¿Sabes como funciona un ratón? User Experience

How does a computer mouse work?

24/08/20 10 min. read

Although a simple concept, the computer mouse is highly ingenious. Read on to learn more about the characteristics and evolution of this device which recently celebrated its 50th anniversary.

We’ve all had a mouse in our hands at some time and it undoubtedly only took a matter of seconds for us to learn how to use it, with no instruction manual, no YouTube tutorials and nobody to show us the ropes. Its simple design makes it one of the most user-friendly technological devices of all time.

Today it’s hard to imagine a desktop computer without a mouse next to it, but if we go back to the 1980s when computers only displayed text (if you were lucky!) the idea of a mouse was exotic to say the least.


Another of Jobs’ visionary ideas ?

The first patent for a computer mouse as we know it today was registered in 1967 by Douglas Engelbart (1925-2013). The Steve Jobs of his era, he defended the idea that computers could change people’s lives but that they simply needed to be easier to use. He was also a pioneer in fields such as word processors, window applications and even video conference systems.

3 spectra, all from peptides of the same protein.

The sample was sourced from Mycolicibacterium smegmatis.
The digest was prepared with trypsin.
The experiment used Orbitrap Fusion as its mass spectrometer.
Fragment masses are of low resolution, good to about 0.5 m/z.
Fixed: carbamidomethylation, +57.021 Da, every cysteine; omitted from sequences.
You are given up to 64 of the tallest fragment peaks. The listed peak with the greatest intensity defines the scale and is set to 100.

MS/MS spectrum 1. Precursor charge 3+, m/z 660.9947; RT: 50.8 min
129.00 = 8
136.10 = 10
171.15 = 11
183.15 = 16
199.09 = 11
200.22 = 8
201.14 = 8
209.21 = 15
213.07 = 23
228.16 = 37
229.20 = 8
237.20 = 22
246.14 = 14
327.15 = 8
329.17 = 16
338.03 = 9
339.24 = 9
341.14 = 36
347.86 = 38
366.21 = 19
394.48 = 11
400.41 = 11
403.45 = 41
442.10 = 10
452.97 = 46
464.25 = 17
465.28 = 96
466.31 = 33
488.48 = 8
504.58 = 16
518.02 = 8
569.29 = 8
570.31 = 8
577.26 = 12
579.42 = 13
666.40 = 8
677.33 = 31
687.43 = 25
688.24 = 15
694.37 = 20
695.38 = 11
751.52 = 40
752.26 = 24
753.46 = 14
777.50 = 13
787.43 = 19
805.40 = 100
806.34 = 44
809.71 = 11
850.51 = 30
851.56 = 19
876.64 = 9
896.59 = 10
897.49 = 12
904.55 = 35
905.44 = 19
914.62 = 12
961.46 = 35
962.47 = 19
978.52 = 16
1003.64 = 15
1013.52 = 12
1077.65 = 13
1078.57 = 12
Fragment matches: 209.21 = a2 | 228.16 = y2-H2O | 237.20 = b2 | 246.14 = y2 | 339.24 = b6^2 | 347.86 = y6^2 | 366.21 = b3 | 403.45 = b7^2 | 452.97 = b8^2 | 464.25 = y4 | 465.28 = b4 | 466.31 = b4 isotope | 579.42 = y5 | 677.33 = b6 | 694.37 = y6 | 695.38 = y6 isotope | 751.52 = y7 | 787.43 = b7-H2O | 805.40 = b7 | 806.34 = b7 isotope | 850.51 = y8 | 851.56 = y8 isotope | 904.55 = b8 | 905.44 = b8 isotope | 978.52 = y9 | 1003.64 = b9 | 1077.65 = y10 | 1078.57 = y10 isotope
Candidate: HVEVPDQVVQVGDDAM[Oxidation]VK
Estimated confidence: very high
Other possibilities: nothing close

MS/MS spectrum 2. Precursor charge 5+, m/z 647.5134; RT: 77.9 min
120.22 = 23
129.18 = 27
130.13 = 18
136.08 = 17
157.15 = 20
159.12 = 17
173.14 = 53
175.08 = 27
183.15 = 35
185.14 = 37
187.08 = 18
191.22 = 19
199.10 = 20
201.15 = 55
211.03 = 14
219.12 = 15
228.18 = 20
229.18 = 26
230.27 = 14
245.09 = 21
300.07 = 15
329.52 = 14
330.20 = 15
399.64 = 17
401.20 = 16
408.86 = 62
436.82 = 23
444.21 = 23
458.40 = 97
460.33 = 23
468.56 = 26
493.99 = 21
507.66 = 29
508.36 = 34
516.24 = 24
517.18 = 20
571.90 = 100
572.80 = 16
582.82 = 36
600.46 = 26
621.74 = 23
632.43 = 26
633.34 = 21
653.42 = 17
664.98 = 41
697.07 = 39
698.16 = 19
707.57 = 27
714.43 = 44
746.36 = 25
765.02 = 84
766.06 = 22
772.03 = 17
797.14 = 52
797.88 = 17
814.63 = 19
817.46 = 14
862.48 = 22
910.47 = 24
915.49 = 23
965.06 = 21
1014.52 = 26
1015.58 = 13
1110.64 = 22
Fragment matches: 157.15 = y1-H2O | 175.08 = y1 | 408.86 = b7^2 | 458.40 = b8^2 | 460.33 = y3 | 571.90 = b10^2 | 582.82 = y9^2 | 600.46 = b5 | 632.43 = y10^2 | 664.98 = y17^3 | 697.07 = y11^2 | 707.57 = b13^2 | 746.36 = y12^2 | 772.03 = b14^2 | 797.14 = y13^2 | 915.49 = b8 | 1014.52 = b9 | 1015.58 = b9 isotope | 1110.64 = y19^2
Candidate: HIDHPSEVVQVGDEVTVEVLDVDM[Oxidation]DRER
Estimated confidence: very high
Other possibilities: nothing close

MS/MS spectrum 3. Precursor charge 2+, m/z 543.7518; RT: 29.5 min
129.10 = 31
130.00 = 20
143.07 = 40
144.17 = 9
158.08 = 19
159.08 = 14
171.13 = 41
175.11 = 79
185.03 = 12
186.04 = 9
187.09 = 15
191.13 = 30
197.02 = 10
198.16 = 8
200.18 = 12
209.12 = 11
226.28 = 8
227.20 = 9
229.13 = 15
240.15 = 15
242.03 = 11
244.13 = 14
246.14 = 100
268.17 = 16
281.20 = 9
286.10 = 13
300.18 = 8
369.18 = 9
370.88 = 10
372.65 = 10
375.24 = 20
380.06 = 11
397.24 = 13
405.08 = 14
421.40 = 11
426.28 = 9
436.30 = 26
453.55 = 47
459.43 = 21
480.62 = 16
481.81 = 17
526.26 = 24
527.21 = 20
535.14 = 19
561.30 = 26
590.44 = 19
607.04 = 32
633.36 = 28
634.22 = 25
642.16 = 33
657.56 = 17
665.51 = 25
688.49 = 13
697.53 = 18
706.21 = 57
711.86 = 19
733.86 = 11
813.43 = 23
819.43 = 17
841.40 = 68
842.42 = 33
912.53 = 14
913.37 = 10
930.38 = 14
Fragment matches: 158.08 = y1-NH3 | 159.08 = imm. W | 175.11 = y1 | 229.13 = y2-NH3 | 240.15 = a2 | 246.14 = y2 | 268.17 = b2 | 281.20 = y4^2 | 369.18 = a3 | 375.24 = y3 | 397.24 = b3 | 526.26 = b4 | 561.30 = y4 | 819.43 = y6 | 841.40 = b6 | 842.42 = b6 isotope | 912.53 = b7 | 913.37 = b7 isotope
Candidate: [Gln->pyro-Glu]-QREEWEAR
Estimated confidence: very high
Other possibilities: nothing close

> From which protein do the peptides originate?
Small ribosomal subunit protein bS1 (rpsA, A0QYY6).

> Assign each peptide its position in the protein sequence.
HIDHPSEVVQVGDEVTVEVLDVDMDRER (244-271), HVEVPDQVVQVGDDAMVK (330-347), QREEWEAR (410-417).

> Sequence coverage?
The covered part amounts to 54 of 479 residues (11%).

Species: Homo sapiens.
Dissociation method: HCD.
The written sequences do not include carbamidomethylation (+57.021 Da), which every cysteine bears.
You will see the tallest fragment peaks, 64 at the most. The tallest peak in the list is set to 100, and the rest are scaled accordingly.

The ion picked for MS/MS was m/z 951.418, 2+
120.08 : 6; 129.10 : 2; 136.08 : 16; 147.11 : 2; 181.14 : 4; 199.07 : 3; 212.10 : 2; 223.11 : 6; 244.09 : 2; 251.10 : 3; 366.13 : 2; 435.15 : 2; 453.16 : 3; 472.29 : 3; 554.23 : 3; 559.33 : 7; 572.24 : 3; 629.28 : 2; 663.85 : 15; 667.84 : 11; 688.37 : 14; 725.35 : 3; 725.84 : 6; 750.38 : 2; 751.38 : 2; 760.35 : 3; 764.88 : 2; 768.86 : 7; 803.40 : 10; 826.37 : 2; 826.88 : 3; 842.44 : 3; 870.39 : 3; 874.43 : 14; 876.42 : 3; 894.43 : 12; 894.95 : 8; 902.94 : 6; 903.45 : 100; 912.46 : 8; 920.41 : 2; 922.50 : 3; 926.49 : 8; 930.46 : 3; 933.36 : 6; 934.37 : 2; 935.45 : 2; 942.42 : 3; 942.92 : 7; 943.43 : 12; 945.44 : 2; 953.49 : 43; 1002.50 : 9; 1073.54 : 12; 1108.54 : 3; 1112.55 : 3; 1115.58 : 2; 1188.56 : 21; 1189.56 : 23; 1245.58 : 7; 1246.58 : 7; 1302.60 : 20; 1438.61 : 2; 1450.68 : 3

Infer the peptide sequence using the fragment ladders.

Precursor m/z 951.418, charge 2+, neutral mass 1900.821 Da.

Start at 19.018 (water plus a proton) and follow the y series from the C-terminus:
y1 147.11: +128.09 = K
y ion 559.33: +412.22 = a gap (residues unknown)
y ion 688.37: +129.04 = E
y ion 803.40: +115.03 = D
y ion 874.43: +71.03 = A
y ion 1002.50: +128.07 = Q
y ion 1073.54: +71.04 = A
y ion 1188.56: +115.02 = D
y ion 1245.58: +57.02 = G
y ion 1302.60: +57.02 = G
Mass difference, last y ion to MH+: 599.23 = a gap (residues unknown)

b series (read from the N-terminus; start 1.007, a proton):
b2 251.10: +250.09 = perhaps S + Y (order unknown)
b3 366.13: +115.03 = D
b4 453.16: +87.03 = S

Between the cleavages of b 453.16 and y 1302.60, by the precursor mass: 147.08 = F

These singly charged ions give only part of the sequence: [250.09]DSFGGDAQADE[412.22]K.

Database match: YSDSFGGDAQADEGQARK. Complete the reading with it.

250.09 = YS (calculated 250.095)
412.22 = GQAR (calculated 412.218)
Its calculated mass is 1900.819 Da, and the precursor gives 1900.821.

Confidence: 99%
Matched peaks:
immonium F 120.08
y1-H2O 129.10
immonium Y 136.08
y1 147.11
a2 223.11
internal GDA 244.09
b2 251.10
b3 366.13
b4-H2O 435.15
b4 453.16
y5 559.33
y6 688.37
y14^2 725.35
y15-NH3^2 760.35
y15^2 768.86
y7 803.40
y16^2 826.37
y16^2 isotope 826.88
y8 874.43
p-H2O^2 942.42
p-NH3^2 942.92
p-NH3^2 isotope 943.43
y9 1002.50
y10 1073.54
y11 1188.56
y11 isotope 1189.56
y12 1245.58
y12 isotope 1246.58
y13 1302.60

Xerox was committed to the computer mouse as part of its project to create an intuitive graphic user interface. Its original description was: “X,Y position indicator for a display system.”

Although he didn’t invent it, Steve Jobs was responsible for making the mouse popular among computer users.